This bipartisan bill will end royalty rate discrimination against internet radio and bring greater fairness to our industry. Today, the discrimination is extraordinary. In 2011, Pandora paid over 50% of revenues in performance royalties, while SiriusXM paid less than 10%.
Internet radio brings millions of listeners back to music, plays the songs of tens of thousands of promising working artists, enabling them to build their audience while receiving fair compensation.
What Pandora leaves out, however, is that five years ago it negotiated royalty rates with music industry organization SoundExchange. These royalty raters were subsequently codified into law in the Webcaster Settlement Act. At the time, Pandora praised the deal and exclaimed to its listeners “the royalty crisis is over!” [more details here]. But now that Pandora is a publicly traded company and valued at over $1.4 billion (as of October 31, 2012) and boasts “record” revenues to shareholders, the company is asking Congress to enact the Internet Radio Fairness Act, which once again seeks to lower the rates it must pay artists and labels.
Furthermore, while Pandora continues to lobby lawmakers to slash royalty payments to thousands of musicians and labels, top company management at the Wall Street giant have cashed out company stock worth over $35 million since Pandora’s $235 million IPO in June 2011, with some transactions occurring as recently as October 16, 2012.
Exactly how is it fair for Pandora to seek Congressional action to modify a deal they negotiated at a time when company executives are becoming extraordinarily rich and the company is wildly successful?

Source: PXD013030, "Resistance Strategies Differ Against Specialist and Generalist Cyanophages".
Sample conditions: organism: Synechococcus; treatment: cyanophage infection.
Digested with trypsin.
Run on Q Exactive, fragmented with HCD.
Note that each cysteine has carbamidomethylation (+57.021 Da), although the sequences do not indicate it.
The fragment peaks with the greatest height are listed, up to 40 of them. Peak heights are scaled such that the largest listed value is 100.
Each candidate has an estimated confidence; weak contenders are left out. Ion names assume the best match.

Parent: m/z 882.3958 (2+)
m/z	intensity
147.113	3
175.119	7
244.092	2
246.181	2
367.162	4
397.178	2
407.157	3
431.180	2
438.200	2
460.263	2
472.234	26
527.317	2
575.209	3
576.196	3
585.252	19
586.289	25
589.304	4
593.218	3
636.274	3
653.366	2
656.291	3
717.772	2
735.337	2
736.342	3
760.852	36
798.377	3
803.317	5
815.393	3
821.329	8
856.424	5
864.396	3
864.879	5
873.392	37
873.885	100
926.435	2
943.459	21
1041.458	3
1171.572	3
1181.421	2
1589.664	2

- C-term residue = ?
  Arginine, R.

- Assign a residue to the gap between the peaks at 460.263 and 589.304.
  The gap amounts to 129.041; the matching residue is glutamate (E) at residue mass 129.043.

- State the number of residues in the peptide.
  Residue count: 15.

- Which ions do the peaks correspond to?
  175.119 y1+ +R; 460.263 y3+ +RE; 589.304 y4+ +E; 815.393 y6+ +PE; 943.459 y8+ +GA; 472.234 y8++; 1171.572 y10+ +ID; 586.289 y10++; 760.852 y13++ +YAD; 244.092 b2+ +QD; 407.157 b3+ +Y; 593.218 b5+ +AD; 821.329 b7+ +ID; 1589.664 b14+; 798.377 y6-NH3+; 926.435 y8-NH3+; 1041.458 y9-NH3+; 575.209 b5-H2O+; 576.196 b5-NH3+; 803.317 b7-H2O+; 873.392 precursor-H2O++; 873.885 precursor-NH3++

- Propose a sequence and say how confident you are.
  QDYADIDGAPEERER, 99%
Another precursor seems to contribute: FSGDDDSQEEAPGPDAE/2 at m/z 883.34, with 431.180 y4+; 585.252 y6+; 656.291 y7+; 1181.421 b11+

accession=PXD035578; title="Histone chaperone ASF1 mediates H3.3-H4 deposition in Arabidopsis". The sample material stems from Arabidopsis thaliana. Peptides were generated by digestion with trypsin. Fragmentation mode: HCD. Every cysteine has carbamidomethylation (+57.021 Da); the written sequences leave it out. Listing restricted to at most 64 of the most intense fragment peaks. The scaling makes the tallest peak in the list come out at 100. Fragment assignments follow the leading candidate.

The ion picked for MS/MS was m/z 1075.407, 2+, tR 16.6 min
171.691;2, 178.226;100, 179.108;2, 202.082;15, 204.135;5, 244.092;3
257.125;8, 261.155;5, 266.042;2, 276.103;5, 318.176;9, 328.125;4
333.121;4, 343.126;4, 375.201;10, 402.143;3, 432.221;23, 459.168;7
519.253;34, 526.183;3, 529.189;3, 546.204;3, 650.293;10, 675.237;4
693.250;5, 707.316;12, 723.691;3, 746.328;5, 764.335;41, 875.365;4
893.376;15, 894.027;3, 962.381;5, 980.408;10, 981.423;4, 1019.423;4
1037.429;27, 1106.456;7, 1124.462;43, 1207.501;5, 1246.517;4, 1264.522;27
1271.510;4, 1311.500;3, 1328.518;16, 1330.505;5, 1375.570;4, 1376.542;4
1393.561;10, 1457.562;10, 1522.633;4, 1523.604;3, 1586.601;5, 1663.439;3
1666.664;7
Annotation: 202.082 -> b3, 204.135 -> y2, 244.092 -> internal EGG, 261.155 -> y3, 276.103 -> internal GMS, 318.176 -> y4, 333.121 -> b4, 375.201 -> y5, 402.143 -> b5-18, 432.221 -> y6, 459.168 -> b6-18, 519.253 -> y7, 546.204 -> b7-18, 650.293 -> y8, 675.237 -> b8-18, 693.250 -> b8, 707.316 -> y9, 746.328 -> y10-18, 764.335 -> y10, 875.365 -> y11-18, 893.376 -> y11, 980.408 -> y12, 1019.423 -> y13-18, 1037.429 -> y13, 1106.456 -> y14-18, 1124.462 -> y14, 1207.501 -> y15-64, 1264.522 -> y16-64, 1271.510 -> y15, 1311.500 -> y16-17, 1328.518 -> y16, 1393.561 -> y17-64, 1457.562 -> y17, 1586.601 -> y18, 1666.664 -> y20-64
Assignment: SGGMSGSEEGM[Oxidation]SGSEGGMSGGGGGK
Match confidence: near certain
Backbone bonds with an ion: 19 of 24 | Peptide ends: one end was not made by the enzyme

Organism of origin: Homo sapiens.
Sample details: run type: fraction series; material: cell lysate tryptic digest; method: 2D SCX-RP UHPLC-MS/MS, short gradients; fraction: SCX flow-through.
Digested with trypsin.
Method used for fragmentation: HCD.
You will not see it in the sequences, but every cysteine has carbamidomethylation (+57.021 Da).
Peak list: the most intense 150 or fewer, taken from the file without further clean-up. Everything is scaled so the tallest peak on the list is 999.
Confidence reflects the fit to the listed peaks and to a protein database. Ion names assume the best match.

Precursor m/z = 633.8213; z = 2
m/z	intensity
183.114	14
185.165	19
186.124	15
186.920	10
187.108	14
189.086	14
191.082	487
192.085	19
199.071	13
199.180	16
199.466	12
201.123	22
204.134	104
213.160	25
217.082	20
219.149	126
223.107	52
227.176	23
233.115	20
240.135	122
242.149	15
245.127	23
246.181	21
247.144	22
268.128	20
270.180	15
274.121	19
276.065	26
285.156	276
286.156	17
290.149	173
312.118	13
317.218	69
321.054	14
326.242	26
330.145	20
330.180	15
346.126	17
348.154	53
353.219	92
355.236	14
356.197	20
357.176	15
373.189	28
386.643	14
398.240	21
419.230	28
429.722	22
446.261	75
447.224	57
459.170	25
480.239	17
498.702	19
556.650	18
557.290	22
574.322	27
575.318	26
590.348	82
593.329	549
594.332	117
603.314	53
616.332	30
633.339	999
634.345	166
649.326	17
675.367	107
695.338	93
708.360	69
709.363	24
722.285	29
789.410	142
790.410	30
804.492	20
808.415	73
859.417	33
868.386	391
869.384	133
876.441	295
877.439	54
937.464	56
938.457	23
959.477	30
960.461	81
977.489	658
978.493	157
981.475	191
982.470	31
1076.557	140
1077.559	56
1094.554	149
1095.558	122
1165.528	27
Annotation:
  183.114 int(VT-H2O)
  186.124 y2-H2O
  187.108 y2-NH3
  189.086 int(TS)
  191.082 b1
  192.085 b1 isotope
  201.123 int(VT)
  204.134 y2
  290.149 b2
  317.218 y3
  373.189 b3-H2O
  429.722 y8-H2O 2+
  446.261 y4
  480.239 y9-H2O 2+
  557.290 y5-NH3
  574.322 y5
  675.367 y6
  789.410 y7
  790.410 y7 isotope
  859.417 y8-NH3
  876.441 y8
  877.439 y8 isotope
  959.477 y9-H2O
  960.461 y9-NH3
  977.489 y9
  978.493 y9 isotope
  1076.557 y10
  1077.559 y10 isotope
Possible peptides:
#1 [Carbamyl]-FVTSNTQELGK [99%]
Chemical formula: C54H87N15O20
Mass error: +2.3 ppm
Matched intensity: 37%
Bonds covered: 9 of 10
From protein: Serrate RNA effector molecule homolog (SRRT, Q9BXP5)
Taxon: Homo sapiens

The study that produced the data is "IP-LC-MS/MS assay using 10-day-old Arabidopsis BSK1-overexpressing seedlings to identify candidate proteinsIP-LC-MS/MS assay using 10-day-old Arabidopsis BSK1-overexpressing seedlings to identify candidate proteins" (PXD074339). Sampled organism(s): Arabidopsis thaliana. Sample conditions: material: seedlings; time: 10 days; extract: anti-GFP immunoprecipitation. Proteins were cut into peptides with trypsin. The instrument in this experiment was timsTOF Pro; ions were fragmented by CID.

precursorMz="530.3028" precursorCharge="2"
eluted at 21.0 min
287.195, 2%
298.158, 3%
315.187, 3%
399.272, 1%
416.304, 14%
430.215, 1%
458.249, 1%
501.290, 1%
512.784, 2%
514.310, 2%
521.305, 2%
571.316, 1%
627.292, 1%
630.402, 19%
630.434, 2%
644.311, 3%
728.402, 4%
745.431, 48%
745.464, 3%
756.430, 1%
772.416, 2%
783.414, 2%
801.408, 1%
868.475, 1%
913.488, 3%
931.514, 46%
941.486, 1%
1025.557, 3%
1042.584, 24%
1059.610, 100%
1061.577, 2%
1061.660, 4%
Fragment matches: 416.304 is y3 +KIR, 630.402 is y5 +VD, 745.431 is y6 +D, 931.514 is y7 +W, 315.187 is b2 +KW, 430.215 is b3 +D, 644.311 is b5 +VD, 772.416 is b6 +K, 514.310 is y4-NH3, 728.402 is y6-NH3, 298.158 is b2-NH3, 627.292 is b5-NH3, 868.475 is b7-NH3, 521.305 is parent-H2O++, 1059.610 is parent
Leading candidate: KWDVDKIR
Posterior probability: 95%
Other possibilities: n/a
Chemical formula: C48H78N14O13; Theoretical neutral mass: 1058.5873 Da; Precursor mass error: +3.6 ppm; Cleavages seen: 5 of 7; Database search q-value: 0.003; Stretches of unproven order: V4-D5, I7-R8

But wait, there is more. Not only is Pandora looking for royalties to decrease, but the Internet Radio Fairness Act would slash royalties paid to musicians and artists by 85 percent when their songs are played over Internet radio. While the who’s-who of musicians and bands that signed the letter have done quite well for themselves, what about the many musicians and singers across all musical genres depend on these royalties, which are often their only compensation for their work.
How many of you would accept an 85% pay cut at a time when your employer is bringing in record revenues and management is cashing out stock and being paid millions of dollars in salary?
“This issue is critical to the tens-of-thousands of recording artists we represent – all of whom rely on this digital performance revenue stream to make a living,” said SoundExchange President Michael Huppe. “It is important that we protect artists and the long-term value of their music, which is, after all, the foundation of Internet radio.”